“I believe you can speak your reality into existence,” Erika had smiled at me as we walked to my apartment, sunlight beaming over the flowers in her hair. The California wildfires had upset her throat that morning, so she had worn a crown of sunflowers to make herself feel better — it also made her radiant.
As a Filipina woman of color who is passionate about mental wellness, body positivity, and support for survivors, Corales sees her feminism as a huge part of her life’s purpose and of practicing self-love.
“There’s such a whorephobia in the world. If you’re a prostitute, people don’t care what happens to you. Who’s going to cry for you?” she asks, plaintively. “It’s work, it’s real work.”
“On Monday of Last Week” (2018) is about a Nigerian woman’s experience as a nanny for an interracial couple’s child. As the description may suggest, the short-story-turned-film is a startling experience—fraught with racialized, sensualized banter amongst the characters.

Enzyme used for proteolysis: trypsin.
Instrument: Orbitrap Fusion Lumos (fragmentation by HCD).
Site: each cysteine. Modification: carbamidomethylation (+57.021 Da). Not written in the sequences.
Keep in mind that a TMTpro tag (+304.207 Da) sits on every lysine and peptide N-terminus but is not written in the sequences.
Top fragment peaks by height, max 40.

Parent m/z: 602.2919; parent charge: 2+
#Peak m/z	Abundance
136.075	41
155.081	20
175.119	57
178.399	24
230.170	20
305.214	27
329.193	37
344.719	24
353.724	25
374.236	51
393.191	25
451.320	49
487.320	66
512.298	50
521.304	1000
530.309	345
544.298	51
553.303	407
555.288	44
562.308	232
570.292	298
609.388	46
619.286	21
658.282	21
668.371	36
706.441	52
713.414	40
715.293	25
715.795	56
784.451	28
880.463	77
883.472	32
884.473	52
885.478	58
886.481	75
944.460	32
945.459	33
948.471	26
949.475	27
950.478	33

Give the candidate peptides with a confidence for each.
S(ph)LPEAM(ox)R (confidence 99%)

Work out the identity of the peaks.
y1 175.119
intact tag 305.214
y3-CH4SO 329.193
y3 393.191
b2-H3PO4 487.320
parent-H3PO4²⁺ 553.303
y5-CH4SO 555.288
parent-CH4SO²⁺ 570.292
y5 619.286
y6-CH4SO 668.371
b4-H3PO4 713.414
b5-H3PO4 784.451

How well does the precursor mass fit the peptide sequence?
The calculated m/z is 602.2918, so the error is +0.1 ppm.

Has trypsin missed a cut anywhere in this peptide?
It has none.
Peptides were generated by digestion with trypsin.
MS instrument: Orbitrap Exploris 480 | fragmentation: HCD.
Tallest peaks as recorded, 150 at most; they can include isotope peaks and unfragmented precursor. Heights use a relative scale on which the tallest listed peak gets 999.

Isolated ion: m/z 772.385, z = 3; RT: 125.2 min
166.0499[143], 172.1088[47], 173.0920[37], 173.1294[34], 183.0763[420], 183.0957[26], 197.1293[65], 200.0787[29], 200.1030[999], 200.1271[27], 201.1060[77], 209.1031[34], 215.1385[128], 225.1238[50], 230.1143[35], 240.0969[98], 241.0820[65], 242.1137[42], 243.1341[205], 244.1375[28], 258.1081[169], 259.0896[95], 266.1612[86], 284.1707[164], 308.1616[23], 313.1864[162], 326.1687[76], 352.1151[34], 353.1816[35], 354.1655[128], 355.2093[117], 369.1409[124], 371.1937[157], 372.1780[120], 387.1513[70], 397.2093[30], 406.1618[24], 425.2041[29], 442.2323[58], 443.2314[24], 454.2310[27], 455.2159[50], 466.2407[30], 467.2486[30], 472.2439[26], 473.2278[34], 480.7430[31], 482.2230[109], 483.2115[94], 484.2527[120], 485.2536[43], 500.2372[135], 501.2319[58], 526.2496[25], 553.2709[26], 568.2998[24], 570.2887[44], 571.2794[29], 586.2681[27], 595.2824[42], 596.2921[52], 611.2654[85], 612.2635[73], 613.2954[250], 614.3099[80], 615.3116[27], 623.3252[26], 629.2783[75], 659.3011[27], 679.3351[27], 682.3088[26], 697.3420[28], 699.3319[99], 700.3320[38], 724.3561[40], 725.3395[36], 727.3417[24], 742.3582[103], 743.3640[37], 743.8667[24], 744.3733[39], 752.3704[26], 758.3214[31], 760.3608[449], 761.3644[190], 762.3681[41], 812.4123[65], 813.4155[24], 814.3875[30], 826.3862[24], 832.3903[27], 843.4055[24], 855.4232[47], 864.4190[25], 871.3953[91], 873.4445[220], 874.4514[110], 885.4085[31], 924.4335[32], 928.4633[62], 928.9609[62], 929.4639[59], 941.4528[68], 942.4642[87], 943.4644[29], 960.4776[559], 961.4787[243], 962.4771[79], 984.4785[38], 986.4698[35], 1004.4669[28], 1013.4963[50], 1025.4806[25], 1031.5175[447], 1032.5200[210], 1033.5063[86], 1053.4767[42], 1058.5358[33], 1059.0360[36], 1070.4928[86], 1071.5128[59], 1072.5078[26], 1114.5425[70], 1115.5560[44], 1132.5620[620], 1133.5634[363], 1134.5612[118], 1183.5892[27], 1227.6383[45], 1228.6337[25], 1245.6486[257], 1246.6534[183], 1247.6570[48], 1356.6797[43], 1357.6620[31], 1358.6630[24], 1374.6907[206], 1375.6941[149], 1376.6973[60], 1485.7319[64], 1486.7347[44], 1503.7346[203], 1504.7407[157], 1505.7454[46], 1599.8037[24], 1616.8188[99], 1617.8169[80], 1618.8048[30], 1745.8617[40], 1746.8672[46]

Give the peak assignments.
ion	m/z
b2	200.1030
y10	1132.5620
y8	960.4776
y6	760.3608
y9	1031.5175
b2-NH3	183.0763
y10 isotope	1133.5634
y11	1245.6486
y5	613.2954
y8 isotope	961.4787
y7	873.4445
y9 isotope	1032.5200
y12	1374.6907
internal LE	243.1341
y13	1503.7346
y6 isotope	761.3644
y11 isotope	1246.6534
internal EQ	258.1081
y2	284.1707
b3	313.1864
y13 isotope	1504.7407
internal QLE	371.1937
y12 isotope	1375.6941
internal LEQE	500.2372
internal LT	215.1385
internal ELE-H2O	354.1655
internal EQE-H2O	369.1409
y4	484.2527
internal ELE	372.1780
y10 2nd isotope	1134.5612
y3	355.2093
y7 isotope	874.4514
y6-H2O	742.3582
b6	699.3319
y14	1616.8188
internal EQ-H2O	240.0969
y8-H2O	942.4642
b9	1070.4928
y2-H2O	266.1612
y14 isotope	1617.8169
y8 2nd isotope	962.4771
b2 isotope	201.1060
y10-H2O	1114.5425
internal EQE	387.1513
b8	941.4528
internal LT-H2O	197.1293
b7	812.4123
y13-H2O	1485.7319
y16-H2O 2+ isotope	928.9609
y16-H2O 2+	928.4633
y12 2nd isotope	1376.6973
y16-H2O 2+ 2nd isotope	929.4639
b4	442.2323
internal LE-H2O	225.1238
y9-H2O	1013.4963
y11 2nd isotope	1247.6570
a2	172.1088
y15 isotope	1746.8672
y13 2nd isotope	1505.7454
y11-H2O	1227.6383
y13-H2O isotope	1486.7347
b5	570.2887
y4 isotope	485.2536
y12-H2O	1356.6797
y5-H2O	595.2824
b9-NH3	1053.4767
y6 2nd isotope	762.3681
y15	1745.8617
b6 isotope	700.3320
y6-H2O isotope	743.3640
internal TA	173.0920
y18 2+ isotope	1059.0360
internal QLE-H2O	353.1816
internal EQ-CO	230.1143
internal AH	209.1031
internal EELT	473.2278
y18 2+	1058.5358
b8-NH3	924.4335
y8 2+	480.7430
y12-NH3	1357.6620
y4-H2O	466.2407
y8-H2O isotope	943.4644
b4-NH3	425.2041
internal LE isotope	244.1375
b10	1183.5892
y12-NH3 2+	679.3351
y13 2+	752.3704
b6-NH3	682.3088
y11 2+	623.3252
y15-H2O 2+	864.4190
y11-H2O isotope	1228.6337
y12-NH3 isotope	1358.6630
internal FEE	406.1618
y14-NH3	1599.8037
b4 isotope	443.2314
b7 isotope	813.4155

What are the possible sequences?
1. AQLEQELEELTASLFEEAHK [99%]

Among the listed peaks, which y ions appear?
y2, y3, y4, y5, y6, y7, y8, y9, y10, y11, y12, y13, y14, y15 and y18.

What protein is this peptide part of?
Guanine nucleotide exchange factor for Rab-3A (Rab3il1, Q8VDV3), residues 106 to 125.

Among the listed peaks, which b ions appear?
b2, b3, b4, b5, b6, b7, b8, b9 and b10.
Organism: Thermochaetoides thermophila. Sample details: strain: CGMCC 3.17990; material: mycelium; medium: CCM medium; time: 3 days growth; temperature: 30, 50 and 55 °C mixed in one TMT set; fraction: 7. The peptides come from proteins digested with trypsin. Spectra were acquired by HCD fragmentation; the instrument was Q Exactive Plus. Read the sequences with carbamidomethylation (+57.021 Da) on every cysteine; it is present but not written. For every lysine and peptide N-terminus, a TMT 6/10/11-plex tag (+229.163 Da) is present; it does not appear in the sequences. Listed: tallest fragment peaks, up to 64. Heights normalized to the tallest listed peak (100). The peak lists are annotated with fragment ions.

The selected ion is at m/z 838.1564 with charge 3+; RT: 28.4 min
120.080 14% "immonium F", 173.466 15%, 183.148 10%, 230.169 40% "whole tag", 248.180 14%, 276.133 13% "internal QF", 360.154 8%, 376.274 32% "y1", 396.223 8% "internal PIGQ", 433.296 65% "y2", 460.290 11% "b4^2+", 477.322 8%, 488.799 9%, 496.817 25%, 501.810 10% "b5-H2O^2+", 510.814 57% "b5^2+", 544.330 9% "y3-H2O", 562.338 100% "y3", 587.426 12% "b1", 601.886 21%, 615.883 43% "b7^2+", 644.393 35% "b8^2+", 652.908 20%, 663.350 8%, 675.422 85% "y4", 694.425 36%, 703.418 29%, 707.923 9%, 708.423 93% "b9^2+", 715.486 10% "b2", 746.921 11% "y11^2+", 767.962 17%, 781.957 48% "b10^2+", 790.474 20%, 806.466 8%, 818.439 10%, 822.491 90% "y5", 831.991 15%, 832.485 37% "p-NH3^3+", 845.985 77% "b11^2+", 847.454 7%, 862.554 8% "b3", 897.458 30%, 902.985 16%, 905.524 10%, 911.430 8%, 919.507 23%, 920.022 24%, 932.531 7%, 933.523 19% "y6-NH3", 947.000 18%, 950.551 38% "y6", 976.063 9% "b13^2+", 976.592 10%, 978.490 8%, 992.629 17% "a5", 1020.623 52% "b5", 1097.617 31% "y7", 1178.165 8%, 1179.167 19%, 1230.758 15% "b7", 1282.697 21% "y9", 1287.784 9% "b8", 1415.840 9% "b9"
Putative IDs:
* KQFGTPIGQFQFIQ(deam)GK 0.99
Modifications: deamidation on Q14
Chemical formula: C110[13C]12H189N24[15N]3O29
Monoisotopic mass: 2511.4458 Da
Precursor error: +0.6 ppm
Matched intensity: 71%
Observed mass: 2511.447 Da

¡Viva-la-vulva!, love-me-or-leave-me, Riot Dyke Jannat Alam is a second-year English student at UCLA — and she’s a proud radical feminist.
As the competition’s name suggests, there were five winning entries all in all: “Crush,” “Heavy Weight,” “Jamie,” “Still Burning,” and “Where We Are Now.” Each film tackled a different LGBT+ experience, their plots ranging in complexity—from the anxious innocence of a first crush to the arduous journey of transitioning as a parent. Each story invites audiences to empathize with the LGBT+ community, not just by appreciating the different challenges LGBT+ people face from their own challenges but more importantly the similar values which guide their choices.
Their success despite their dehumanization by diversity quotas, sexist bosses, and Asian-American stereotypes, have made them all the more secure in their self-worth and equally affirmative of others’ worth. They all got as far as they did understanding that no one is inherently better than anyone else—and not letting others get away with telling them that.